Mar 7, 2014
New Bill Would Put Taxpayer-Funded Science Behind Pay Walls
Posted on Jan 12, 2012
By Lena Groeger, ProPublica
The Economist makes the same point: The industry seems to be doing just fine. Furthermore, there is evidence that more jobs would come from open policies than from closed ones, says Peter Suber, an open access advocate at Harvard University.
In his response to a recent White House request for information on public access in research, Harvard Provost Alan Garber calls the current situation an “access crisis.” He argues that public access is crucial to growing businesses, which need access to cutting-edge research to stimulate innovation, develop new products, improve existing ones, and create jobs.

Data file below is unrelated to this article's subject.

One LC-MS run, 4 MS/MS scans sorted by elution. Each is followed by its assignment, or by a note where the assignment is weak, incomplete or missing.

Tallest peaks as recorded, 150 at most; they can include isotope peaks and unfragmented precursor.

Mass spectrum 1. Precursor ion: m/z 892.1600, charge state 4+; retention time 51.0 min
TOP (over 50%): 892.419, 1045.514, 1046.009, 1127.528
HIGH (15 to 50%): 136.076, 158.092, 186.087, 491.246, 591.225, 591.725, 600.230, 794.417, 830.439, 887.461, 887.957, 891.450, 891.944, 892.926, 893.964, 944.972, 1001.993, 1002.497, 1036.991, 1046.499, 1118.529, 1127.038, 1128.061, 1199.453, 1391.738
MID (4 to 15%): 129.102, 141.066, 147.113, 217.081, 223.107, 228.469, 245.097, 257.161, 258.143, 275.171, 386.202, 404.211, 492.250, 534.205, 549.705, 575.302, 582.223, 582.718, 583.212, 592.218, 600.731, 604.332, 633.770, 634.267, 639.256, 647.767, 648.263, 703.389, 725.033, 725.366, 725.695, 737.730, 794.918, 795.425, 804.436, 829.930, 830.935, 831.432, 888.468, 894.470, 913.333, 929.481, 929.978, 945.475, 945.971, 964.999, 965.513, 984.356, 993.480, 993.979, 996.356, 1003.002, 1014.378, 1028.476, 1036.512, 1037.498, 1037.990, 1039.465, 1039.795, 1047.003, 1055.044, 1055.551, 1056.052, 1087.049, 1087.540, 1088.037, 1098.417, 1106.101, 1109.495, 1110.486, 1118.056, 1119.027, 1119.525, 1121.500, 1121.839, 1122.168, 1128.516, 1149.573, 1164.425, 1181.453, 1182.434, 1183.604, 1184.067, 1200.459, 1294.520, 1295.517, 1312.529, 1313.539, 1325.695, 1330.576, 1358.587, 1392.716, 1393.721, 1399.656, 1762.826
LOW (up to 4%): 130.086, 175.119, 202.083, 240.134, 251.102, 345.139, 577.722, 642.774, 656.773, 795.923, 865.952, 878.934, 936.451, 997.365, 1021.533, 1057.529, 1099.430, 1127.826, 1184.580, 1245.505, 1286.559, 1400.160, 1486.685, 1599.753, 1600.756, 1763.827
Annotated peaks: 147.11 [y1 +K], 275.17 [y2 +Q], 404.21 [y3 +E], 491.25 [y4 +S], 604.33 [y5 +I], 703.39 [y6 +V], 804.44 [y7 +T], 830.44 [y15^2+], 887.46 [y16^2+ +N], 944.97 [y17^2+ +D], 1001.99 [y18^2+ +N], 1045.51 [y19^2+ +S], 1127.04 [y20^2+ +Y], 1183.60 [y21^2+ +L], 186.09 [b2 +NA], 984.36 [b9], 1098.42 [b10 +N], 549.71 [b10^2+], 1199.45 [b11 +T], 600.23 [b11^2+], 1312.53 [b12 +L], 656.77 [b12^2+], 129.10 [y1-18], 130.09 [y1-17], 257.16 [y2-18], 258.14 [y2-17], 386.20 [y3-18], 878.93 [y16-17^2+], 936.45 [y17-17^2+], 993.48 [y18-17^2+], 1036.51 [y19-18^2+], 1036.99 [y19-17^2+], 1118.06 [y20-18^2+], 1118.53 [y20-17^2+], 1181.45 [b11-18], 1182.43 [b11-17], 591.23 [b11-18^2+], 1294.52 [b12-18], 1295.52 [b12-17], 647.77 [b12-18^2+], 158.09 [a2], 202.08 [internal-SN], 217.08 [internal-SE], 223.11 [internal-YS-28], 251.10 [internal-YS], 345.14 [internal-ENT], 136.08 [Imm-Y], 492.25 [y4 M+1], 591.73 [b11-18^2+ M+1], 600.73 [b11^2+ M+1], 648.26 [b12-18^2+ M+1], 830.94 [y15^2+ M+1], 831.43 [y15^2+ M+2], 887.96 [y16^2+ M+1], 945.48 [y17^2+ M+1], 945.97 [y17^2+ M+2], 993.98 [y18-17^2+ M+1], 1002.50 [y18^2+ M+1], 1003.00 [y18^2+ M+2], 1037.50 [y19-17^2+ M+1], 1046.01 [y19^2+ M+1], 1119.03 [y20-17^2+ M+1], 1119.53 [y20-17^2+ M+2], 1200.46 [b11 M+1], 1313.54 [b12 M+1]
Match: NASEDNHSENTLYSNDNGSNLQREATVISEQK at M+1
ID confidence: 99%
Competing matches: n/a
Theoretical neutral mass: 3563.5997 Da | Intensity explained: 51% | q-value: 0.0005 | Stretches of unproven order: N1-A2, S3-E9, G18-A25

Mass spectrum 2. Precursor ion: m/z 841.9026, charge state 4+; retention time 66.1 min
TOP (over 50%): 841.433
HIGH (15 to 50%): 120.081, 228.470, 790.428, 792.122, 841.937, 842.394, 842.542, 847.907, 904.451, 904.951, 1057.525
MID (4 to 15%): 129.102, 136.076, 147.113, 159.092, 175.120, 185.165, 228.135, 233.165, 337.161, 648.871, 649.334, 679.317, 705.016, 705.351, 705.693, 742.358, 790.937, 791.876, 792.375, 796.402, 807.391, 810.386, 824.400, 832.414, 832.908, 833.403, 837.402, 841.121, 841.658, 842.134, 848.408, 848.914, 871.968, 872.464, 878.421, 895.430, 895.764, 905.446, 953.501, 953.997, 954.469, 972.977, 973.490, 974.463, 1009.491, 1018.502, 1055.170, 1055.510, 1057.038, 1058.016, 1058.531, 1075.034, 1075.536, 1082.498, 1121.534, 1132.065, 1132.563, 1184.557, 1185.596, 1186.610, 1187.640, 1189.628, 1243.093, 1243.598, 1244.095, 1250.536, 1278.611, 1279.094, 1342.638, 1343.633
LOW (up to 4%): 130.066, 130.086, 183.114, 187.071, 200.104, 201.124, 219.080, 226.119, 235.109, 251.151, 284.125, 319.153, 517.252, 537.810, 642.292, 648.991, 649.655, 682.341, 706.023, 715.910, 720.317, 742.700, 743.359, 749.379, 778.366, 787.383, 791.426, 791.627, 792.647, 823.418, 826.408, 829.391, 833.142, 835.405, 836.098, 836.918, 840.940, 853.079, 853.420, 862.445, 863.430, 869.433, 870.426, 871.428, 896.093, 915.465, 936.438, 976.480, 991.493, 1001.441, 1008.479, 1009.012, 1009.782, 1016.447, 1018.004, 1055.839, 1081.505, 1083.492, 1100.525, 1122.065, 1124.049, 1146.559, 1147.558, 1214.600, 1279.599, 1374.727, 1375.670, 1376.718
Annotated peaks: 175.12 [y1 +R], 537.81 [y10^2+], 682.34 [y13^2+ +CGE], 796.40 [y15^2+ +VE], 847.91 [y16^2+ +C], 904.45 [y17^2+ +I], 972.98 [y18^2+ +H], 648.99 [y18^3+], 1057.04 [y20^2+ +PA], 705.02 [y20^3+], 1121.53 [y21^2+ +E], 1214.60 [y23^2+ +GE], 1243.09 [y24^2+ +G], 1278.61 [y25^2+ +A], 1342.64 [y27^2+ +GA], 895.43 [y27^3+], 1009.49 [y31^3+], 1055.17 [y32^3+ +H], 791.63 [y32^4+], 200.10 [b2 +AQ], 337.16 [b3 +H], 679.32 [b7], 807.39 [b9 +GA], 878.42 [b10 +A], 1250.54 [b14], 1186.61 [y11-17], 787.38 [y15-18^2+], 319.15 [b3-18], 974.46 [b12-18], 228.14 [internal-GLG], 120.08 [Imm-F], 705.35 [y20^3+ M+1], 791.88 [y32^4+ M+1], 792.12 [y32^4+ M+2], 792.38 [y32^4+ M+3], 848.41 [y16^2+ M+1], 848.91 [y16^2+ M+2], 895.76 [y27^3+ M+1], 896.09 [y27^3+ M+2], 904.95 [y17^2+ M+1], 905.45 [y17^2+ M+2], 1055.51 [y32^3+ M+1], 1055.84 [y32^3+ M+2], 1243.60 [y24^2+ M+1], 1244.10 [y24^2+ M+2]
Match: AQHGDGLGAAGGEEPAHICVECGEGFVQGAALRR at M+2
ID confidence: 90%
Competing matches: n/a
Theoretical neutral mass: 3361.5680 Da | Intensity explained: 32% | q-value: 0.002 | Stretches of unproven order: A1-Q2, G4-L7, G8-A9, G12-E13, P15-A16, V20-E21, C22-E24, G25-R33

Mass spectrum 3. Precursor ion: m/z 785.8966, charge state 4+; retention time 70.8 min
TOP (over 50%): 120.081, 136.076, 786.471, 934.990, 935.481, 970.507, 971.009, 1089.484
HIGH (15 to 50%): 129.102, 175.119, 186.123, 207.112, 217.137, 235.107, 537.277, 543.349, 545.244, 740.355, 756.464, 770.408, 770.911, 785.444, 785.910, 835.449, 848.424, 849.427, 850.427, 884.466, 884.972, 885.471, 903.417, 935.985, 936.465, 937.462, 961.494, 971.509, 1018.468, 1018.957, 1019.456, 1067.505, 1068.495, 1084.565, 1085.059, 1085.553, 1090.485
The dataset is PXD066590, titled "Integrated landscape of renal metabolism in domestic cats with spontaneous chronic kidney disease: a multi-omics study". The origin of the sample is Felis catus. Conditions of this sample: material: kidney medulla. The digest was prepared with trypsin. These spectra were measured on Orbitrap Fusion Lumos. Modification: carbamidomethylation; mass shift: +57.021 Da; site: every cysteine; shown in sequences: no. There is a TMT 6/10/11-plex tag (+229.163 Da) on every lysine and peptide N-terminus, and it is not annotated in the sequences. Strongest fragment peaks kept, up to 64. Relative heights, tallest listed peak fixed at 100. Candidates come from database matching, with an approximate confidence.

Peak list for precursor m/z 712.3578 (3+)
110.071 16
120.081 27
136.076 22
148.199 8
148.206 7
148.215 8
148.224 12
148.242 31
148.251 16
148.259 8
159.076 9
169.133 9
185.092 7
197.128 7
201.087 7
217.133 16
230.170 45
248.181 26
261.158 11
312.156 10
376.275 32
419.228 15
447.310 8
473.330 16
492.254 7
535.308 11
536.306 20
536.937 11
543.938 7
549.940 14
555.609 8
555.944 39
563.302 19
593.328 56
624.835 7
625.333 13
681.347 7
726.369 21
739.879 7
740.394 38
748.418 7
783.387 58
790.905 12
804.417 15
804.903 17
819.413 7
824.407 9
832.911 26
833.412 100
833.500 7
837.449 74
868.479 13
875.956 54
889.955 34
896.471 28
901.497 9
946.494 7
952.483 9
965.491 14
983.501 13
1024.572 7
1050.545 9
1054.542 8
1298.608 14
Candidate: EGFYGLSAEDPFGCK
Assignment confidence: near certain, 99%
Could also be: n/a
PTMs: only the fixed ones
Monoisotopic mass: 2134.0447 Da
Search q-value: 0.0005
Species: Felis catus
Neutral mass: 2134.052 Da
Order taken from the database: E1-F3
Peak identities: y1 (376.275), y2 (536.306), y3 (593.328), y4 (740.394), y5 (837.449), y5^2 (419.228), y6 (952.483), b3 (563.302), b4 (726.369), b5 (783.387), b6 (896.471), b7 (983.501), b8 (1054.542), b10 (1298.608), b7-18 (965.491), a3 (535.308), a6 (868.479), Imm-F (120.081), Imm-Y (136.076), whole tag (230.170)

“If the NIH policy is flawed,” writes Garber, “it is for allowing needlessly long delays before the public gains access to this body of publicly funded research, and for allowing needless restrictions on the public use and reuse of this research.”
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